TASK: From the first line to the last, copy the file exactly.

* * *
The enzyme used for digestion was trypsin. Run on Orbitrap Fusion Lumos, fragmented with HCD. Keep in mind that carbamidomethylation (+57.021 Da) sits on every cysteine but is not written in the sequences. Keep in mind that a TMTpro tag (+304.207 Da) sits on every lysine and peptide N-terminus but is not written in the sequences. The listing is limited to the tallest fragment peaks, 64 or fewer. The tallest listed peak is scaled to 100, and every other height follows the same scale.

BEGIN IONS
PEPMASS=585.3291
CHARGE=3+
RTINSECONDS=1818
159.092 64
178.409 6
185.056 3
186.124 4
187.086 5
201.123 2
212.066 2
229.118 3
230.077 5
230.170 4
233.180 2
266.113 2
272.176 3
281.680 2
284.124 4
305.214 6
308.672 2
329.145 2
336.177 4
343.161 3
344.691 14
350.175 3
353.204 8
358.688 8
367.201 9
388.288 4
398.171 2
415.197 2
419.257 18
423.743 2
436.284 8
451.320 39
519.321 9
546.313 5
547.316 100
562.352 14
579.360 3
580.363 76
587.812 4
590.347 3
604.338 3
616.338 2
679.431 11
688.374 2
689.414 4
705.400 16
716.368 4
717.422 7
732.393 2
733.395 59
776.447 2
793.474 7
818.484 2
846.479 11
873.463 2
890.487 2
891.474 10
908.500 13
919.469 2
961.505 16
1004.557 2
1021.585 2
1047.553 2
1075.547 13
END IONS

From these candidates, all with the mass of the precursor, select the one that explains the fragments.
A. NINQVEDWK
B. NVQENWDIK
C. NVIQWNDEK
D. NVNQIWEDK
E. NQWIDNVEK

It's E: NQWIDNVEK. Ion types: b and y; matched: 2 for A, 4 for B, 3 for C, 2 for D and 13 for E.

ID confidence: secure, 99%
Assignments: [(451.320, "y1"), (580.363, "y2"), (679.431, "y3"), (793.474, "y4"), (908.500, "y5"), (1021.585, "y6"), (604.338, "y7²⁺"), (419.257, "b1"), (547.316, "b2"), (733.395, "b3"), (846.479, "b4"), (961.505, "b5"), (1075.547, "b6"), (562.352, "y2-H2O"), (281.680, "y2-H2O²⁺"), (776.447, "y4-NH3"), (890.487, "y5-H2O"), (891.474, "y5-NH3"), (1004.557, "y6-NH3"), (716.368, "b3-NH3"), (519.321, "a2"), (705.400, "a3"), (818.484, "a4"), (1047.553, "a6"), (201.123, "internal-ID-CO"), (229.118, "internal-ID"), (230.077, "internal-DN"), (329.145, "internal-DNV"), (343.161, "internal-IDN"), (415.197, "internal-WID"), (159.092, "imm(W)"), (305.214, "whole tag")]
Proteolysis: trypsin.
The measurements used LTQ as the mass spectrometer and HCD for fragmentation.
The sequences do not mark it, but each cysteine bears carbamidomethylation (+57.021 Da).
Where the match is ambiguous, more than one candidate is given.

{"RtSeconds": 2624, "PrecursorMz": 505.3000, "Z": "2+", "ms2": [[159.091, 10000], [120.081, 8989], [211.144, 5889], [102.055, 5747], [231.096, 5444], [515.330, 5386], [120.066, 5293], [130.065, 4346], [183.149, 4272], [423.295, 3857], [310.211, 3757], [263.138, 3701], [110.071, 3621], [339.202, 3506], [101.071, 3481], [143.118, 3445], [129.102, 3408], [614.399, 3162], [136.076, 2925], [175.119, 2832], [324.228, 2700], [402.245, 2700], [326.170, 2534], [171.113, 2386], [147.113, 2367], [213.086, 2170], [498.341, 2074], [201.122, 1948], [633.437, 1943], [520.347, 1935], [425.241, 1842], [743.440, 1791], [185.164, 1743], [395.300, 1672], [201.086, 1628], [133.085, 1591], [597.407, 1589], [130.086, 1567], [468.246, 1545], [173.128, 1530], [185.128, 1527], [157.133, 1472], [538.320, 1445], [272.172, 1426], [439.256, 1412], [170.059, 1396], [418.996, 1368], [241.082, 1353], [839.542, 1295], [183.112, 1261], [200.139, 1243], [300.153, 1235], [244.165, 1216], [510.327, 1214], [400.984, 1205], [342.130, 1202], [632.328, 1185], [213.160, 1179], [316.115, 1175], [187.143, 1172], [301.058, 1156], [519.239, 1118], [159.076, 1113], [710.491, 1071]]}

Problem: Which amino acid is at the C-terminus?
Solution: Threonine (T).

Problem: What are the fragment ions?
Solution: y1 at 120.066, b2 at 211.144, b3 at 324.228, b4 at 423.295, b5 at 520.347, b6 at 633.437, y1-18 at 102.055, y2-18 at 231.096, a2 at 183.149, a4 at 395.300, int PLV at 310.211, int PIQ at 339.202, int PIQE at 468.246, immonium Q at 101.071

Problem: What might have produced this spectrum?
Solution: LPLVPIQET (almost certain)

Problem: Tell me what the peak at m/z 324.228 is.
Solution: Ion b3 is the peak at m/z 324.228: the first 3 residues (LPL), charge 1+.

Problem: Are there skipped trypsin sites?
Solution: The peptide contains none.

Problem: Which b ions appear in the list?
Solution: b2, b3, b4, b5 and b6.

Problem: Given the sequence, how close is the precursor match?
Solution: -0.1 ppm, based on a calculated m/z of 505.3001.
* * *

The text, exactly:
The enzyme used for digestion was trypsin. Run on Orbitrap Fusion Lumos, fragmented with HCD. Keep in mind that carbamidomethylation (+57.021 Da) sits on every cysteine but is not written in the sequences. Keep in mind that a TMTpro tag (+304.207 Da) sits on every lysine and peptide N-terminus but is not written in the sequences. The listing is limited to the tallest fragment peaks, 64 or fewer. The tallest listed peak is scaled to 100, and every other height follows the same scale.

BEGIN IONS
PEPMASS=585.3291
CHARGE=3+
RTINSECONDS=1818
159.092 64
178.409 6
185.056 3
186.124 4
187.086 5
201.123 2
212.066 2
229.118 3
230.077 5
230.170 4
233.180 2
266.113 2
272.176 3
281.680 2
284.124 4
305.214 6
308.672 2
329.145 2
336.177 4
343.161 3
344.691 14
350.175 3
353.204 8
358.688 8
367.201 9
388.288 4
398.171 2
415.197 2
419.257 18
423.743 2
436.284 8
451.320 39
519.321 9
546.313 5
547.316 100
562.352 14
579.360 3
580.363 76
587.812 4
590.347 3
604.338 3
616.338 2
679.431 11
688.374 2
689.414 4
705.400 16
716.368 4
717.422 7
732.393 2
733.395 59
776.447 2
793.474 7
818.484 2
846.479 11
873.463 2
890.487 2
891.474 10
908.500 13
919.469 2
961.505 16
1004.557 2
1021.585 2
1047.553 2
1075.547 13
END IONS

From these candidates, all with the mass of the precursor, select the one that explains the fragments.
A. NINQVEDWK
B. NVQENWDIK
C. NVIQWNDEK
D. NVNQIWEDK
E. NQWIDNVEK

It's E: NQWIDNVEK. Ion types: b and y; matched: 2 for A, 4 for B, 3 for C, 2 for D and 13 for E.

ID confidence: secure, 99%
Assignments: [(451.320, "y1"), (580.363, "y2"), (679.431, "y3"), (793.474, "y4"), (908.500, "y5"), (1021.585, "y6"), (604.338, "y7²⁺"), (419.257, "b1"), (547.316, "b2"), (733.395, "b3"), (846.479, "b4"), (961.505, "b5"), (1075.547, "b6"), (562.352, "y2-H2O"), (281.680, "y2-H2O²⁺"), (776.447, "y4-NH3"), (890.487, "y5-H2O"), (891.474, "y5-NH3"), (1004.557, "y6-NH3"), (716.368, "b3-NH3"), (519.321, "a2"), (705.400, "a3"), (818.484, "a4"), (1047.553, "a6"), (201.123, "internal-ID-CO"), (229.118, "internal-ID"), (230.077, "internal-DN"), (329.145, "internal-DNV"), (343.161, "internal-IDN"), (415.197, "internal-WID"), (159.092, "imm(W)"), (305.214, "whole tag")]
Proteolysis: trypsin.
The measurements used LTQ as the mass spectrometer and HCD for fragmentation.
The sequences do not mark it, but each cysteine bears carbamidomethylation (+57.021 Da).
Where the match is ambiguous, more than one candidate is given.

{"RtSeconds": 2624, "PrecursorMz": 505.3000, "Z": "2+", "ms2": [[159.091, 10000], [120.081, 8989], [211.144, 5889], [102.055, 5747], [231.096, 5444], [515.330, 5386], [120.066, 5293], [130.065, 4346], [183.149, 4272], [423.295, 3857], [310.211, 3757], [263.138, 3701], [110.071, 3621], [339.202, 3506], [101.071, 3481], [143.118, 3445], [129.102, 3408], [614.399, 3162], [136.076, 2925], [175.119, 2832], [324.228, 2700], [402.245, 2700], [326.170, 2534], [171.113, 2386], [147.113, 2367], [213.086, 2170], [498.341, 2074], [201.122, 1948], [633.437, 1943], [520.347, 1935], [425.241, 1842], [743.440, 1791], [185.164, 1743], [395.300, 1672], [201.086, 1628], [133.085, 1591], [597.407, 1589], [130.086, 1567], [468.246, 1545], [173.128, 1530], [185.128, 1527], [157.133, 1472], [538.320, 1445], [272.172, 1426], [439.256, 1412], [170.059, 1396], [418.996, 1368], [241.082, 1353], [839.542, 1295], [183.112, 1261], [200.139, 1243], [300.153, 1235], [244.165, 1216], [510.327, 1214], [400.984, 1205], [342.130, 1202], [632.328, 1185], [213.160, 1179], [316.115, 1175], [187.143, 1172], [301.058, 1156], [519.239, 1118], [159.076, 1113], [710.491, 1071]]}

Problem: Which amino acid is at the C-terminus?
Solution: Threonine (T).

Problem: What are the fragment ions?
Solution: y1 at 120.066, b2 at 211.144, b3 at 324.228, b4 at 423.295, b5 at 520.347, b6 at 633.437, y1-18 at 102.055, y2-18 at 231.096, a2 at 183.149, a4 at 395.300, int PLV at 310.211, int PIQ at 339.202, int PIQE at 468.246, immonium Q at 101.071

Problem: What might have produced this spectrum?
Solution: LPLVPIQET (almost certain)

Problem: Tell me what the peak at m/z 324.228 is.
Solution: Ion b3 is the peak at m/z 324.228: the first 3 residues (LPL), charge 1+.

Problem: Are there skipped trypsin sites?
Solution: The peptide contains none.

Problem: Which b ions appear in the list?
Solution: b2, b3, b4, b5 and b6.

Problem: Given the sequence, how close is the precursor match?
Solution: -0.1 ppm, based on a calculated m/z of 505.3001.